The velocity, volume and variety of data thus require greater ability to clean it. Similar capacity is required when it comes to visualizing the data, where experts generally prefer “graphs that speak”. This is an allusion to interactive and dynamic representation. After all, the age-old adage goes as, “a picture is worth a thousand words”.

R is pronounced as a clear winner by many as its visualizations are considered to be suitable for even building dashboards. Python, on the other hand, has come up with libraries like Matplotlib and Seaborn. However, it is reported that their charts and graphs pale in appearance and are convoluted, when juxtapositioned with R.

Also, analyzing this voluminous data calls for unprecedented speeds. For instance, Tensorflow, a cutting edge deep learning library, employs GPUs along with CPU(s), to provide increased processing power and training speed for dealing with the aforementioned complexity. This state-of-the-art package is implemented in Python, which in itself tells a story.

Lingual Aspects

Non-proprietary software, which can be modified by the online community, has been able to grow by leaps and bounds, especially after the turn of the century. Open source software is also guaranteed to remain free for personal use, which enables new learners to come into the fold and enhance the usefulness of the concerned application.

This may be especially pertinent to explain why MATLAB, a paid software, has not garnered a lot of takers despite being powerful. It also explains why R and Python lead the race, having had hundreds of libraries included since their initial releases, for addressing changing demands of practitioners. Dynamic online communities have played into their favour, while ensuring usage all over the globe.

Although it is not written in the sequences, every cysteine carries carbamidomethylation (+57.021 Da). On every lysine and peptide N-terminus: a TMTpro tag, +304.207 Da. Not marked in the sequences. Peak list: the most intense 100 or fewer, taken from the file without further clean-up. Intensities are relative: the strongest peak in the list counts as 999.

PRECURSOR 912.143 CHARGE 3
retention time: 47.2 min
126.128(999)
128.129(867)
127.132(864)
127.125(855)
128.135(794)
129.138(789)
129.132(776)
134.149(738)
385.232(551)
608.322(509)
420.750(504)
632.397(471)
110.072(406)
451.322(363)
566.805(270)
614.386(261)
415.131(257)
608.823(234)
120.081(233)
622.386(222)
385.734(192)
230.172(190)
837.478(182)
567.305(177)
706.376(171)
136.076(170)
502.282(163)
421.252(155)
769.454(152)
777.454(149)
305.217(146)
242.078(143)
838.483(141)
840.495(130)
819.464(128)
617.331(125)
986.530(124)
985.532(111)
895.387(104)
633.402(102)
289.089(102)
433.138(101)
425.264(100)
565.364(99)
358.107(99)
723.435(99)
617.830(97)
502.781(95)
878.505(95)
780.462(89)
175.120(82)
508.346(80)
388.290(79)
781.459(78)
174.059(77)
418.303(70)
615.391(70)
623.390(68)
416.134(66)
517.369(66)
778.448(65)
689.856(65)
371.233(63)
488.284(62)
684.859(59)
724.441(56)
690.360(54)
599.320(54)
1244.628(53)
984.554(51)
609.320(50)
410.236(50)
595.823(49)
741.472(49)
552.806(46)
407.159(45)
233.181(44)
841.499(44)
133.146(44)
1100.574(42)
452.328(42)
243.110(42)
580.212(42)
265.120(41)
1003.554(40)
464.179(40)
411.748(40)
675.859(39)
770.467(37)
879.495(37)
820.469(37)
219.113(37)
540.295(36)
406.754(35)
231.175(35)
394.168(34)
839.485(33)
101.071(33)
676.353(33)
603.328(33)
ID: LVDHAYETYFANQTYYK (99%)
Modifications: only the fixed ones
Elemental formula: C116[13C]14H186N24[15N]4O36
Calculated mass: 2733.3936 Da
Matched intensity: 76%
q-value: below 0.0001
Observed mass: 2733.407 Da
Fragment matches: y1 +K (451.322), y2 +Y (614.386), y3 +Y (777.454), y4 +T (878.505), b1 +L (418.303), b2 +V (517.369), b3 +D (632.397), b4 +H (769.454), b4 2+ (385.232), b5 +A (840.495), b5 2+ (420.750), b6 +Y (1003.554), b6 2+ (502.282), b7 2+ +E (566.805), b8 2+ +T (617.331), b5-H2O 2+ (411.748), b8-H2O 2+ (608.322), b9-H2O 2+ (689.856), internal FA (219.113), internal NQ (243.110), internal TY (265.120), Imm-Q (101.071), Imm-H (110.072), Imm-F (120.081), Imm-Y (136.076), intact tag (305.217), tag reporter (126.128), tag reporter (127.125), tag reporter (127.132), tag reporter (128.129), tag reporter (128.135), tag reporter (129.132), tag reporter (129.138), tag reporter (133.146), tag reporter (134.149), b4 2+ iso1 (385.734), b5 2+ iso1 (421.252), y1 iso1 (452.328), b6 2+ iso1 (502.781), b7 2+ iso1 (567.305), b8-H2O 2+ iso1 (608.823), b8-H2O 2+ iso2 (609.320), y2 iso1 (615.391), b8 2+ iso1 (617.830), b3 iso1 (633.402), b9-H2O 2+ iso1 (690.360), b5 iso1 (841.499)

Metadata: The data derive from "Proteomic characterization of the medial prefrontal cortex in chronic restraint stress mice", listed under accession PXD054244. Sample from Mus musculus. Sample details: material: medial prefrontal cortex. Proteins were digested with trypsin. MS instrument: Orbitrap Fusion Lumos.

The CRAN (Comprehensive R Archive Network) stands as a proof of how R has persisted in fulfilling its goal of being the go-to tool for statisticians and researchers, for over three decades. It boasts of having over 10,000 packages, wherein ggplot2, data.table, dplyr, zoo, caret and Shiny are cited among the most useful ones.

On the other hand, Python, being a multipurpose language like C++ and Java, had a comparatively slower foray into the domain. However, it has catched up in recent years by coming up with statistical and machine learning libraries that include StatsModels, Scikit Learn, NumPy, Pandas, Matplotlib and Seaborn.

Further, programming languages that are easier to learn and understand are typically adapted more than those which are meant to address niche requirements of a specific industry. Consider learning to write a natural language (English, Telugu, Hindi etc.) which you already know how to speak. Compared to learning a totally new language, this is obviously easier.